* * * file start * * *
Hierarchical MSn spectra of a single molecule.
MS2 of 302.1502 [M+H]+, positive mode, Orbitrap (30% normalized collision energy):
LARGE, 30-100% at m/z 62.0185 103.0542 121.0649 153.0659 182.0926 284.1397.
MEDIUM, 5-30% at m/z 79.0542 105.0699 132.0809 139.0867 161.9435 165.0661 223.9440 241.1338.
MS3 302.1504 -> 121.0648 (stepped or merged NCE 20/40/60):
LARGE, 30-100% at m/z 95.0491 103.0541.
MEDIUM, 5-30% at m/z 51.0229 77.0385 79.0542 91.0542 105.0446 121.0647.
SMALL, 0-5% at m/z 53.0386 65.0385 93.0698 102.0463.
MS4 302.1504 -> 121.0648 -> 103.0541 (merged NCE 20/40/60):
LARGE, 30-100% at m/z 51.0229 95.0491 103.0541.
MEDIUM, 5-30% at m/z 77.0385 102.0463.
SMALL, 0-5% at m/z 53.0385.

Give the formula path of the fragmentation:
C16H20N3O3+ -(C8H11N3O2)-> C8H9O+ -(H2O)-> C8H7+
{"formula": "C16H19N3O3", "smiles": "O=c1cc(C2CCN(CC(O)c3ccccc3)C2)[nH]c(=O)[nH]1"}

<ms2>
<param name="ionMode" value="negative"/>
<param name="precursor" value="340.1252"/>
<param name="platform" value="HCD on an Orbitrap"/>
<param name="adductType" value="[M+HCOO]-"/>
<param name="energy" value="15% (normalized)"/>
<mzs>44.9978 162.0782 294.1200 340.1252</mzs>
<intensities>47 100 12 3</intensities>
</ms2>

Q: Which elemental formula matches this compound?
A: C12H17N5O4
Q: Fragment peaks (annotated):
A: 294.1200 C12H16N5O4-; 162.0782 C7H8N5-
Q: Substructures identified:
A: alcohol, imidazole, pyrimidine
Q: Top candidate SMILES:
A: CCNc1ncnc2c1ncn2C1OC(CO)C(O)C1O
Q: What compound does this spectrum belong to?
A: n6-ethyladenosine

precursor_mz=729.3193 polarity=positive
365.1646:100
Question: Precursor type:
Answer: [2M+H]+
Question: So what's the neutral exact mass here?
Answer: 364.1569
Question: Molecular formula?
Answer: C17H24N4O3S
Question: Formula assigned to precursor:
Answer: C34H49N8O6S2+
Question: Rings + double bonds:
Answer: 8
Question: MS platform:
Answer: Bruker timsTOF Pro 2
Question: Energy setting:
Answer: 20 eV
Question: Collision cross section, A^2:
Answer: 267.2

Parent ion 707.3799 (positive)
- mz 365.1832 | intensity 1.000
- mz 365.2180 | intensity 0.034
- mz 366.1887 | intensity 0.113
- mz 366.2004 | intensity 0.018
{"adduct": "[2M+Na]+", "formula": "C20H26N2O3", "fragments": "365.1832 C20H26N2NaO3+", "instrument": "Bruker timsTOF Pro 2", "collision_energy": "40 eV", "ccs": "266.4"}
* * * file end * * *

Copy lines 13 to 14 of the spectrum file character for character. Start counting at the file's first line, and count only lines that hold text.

Give the formula path of the fragmentation:
C16H20N3O3+ -(C8H11N3O2)-> C8H9O+ -(H2O)-> C8H7+